Uncomfortable with the agraharam’s actions, and mourning the death of Chinna, Narayanaswami and Uma decide to hit back at the village and avenge Chinna. They retrieve Chinna’s skull and set it aflame, giving him a fiery funeral. The fire spreads, and the entire agraharam is reduced to ashes, killing most or all of its residents. The only survivors are Narayana and Uma, looking down on the destroyed agraharam as Bharathi’s poem “Dance of Doom” is recited in the background. The blazing spark of Chinna’s death seeks to destroy the agraharam – the brahmanical society that not only killed him and his mother, but sentenced them to a life devoid of dignity simply for the crime of their birth. The compassionate Narayanaswami and Uma, while part of the oppressing castes themselves, ally themselves with a new society, one to rise from the ashes of brahmanism, and one that provides the metaphorical donkey with the humanity it deserves. Narayanaswami describes why he took in the donkey earlier in the film: a living thing came to him in need, and he could not turn it away. Not one iota of this basic morality is found in caste-ridden Hindu society, so along with Chinna and Uma, we must annihilate it.
Social radicalism has always been present in Tamil cinema, from the Karunanidhi-written Parasakthi in 1952 strongly condemning brahmanical patriarchy, to Pa. Ranjith and his spearheading of Tamil Dalit cinema today. Agraharathil Kazhuthai has a prominent place in this genealogy, with Mari Selvaraj’s 2021 hit Karnan drawing inspiration from it. In the film, one of the frequent visual metaphors is that of a donkey that has lost its mother. When Karnan (Dhanush) liberates it from its bondage and the donkey is reunified with its mother, it is juxtaposed with the destruction of a bus that would not stop for Karnan’s people – sparks of strong Dalit assertion and resistance against their oppressors. Be it a buffalo in political theory or the donkey in film, the usage of productive animals as a metaphor for the productive yet oppressed communities of India is prominent and powerful.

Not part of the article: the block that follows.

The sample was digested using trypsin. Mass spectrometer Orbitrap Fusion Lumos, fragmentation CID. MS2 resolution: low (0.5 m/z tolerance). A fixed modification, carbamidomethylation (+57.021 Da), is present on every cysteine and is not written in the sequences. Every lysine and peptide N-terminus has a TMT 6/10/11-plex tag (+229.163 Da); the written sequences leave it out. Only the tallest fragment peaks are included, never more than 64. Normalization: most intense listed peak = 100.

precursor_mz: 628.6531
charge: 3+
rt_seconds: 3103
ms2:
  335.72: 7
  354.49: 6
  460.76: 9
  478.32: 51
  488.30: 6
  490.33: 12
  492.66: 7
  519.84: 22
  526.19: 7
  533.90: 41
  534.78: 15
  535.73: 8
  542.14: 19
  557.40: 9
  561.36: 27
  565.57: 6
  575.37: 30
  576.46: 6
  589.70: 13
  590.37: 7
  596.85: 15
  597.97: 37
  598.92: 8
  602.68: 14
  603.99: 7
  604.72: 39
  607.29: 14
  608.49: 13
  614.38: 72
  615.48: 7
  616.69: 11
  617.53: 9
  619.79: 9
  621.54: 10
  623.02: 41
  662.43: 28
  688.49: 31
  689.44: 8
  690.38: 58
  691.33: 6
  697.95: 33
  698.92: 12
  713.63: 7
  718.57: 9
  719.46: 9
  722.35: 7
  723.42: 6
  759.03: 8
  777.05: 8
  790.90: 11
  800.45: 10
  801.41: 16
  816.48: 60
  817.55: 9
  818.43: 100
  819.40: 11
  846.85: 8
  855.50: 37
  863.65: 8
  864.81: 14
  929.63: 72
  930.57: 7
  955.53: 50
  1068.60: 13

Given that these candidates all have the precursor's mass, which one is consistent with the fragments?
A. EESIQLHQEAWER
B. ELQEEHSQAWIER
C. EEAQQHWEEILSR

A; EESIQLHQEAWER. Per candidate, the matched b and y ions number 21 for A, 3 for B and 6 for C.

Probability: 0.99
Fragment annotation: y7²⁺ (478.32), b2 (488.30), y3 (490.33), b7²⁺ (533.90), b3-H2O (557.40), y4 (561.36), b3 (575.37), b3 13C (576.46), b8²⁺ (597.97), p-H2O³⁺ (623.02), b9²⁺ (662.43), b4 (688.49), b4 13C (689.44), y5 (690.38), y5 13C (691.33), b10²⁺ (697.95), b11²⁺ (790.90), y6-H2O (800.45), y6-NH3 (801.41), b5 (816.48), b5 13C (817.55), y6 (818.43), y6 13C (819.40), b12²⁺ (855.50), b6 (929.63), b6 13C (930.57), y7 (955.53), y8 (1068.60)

While the film is nearly fifty years old, John Abraham’s Agraharathil Kazhuthai remains an evergreen radical satire on the absurdity of brahmanical society. Abraham’s inspiration from Bresson and his successful adaptation to the material conditions of Indian society allows for relevant and sensitive anti-caste readings of his film. As one of the rare pieces in the Indian New Wave on caste that shifts the gaze fully towards the oppressor, rather than the oppressed Dalit-Bahujan subject, Agraharathil Kazhuthai remains significant in the story of anti-caste cinema.